Christians Dispel AIDS Myths through Outreaches

Though the Church has been criticized for being late to the HIV/AIDS fight, Christians around the world are now actively working to educate people about the deadly disease and dispel dangerous myths.

In Zimbabwe, The Evangelical Alliance Mission is working to educate the youth about treatment and medicine for those infected by the HIV virus. TEAM's effort is in response to a dangerous myth that is spreading across Africa that an HIV-positive man can be cured by having sex with a virgin. Because it is hard to find a virgin adult woman, many of these men are raping young girls and infecting them with the virus.

Mark Clark, based in TEAM's U.S. office, calls the myth the "Great Lie" that Satan is spreading throughout the continent, according to Mission Network News.

He further noted that these young girls who are raped and now infected with HIV are often abandoned by their families because of the belief that those carrying the virus are cursed and should be avoided.

"The tendency is to see someone in that situation (HIV positive) and think, 'Oh, they're getting what they deserve; they've sinned, therefore this is a result of sin," Clark said.

But he urges those in Africa as well as Christians elsewhere to change their mindset. He also encourages Christians to understand that everyone needs God and it is important to love the sinner and fight the sin.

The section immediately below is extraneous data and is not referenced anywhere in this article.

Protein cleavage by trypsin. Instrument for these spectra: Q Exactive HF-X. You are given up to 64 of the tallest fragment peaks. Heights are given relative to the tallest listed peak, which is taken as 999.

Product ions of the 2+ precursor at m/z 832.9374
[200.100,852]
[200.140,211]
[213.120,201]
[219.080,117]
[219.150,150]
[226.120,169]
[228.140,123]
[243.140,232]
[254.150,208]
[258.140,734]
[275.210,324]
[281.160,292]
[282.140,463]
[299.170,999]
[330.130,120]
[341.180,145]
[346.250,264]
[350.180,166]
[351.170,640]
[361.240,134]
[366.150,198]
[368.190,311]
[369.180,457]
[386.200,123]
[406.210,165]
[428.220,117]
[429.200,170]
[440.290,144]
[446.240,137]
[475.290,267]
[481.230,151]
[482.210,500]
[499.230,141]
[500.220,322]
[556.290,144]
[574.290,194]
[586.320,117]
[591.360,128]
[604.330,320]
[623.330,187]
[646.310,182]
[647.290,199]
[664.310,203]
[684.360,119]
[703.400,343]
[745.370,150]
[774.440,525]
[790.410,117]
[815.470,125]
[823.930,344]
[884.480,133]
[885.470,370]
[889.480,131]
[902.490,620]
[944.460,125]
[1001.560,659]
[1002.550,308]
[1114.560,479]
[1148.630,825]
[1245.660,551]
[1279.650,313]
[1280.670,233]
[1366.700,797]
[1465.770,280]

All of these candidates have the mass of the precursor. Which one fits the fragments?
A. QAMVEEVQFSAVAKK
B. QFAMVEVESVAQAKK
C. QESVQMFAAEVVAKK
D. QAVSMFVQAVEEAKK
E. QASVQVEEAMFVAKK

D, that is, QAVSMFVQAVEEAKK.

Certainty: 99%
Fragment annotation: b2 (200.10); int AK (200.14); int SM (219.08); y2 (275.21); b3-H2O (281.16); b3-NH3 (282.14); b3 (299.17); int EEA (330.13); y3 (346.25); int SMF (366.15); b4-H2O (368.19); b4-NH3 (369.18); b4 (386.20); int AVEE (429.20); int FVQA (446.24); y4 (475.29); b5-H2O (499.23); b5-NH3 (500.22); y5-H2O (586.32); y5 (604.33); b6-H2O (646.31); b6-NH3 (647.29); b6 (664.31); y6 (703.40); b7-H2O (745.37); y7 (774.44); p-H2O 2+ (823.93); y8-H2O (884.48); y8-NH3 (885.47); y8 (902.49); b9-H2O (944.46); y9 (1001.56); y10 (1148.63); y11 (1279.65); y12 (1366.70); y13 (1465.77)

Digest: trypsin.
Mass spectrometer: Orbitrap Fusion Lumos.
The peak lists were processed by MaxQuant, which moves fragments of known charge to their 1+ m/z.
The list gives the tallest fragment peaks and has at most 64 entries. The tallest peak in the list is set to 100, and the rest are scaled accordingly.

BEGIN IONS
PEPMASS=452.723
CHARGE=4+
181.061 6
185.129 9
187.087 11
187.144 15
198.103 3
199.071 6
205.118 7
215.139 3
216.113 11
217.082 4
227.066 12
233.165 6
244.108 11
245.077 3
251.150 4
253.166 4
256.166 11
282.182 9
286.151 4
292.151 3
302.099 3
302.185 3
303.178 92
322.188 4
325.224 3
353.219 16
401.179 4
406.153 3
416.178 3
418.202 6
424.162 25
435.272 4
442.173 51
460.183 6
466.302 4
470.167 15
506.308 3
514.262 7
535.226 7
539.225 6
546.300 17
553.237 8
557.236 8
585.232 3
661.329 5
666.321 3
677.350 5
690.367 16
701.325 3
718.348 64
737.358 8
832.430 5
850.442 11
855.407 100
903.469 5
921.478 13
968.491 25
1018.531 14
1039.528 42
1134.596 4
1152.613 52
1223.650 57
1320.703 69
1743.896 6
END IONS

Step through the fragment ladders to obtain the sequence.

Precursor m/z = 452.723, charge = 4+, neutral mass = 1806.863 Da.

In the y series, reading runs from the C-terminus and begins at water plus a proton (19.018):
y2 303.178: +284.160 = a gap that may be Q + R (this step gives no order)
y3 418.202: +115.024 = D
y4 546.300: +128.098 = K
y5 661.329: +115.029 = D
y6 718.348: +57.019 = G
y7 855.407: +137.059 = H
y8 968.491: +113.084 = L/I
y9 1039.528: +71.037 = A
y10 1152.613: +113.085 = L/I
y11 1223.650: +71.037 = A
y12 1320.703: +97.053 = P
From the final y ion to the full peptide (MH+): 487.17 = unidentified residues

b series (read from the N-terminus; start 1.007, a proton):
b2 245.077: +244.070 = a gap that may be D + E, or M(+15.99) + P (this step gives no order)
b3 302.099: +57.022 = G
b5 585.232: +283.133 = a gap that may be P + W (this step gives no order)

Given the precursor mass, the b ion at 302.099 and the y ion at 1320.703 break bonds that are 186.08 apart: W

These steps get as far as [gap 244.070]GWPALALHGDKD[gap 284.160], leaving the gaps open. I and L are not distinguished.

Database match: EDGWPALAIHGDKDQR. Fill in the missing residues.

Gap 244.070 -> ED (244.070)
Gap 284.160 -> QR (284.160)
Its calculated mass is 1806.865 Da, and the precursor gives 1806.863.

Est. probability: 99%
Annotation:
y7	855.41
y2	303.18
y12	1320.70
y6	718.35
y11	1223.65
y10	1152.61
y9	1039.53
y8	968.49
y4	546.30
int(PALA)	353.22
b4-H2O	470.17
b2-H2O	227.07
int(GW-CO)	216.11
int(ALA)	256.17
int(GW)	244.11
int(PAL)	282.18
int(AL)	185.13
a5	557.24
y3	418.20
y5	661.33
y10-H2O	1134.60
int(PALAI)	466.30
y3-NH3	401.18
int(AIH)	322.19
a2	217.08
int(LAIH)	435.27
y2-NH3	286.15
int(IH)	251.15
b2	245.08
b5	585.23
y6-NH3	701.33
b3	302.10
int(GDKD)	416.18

More than 33 million people worldwide are living with HIV, up 20 percent since 2000, according to the new UNAIDS Epidemic Update 2009. The report shows that Sub Saharan Africa remains the worst affected area with more than 22.4 million HIV-positive people.

However, the report also highlighted that new HIV infections have declined each year by about 17 percent from 2001 to 2008. Last year, about 2.7 million people were newly infected with HIV, compared with about 3.3 million in 2001. But the number of people living with HIV in the world currently is still the highest in history.

The U.N. report also noted that about 4 million people were receiving AIDS drugs at the end of 2008, up from 3 million the previous year. But another 5 million people who needed treatment are not receiving it.

Pacific School of Religion, a multidenominational Christian seminary in Berkeley, Calif., is helping to raise awareness about AIDS and to encourage openness about the disease. The school is offering free HIV testing and a chapel service on campus on World AIDS Day, Dec. 1. The events are co-sponsored by PSR's Center for Lesbian and Gay Studies in Religion and Ministry, and New Spirit Community Church of Berkeley.

"We want to send a clear message to people with HIV/AIDS that they have a prominent place of welcome in the member churches of our seminary, including the United Church of Christ, the Disciples of Christ, and the Metropolitan Community Churches," said the Rev. Jim Mitulski, Mitulski, who is HIV-positive and the pastor of New Spirit Community Church, in a statement.

Other denominations that have been vocal on World AIDS Day include the Anglican Communion and the Evangelical Lutheran Church in America.

World AIDS Day was established by the World Health Organization on Dec. 1, 1988, to raise awareness of the AIDS pandemic caused by the spread of HIV infections. The day is also devoted to raising money, fighting prejudice and improving education about the disease.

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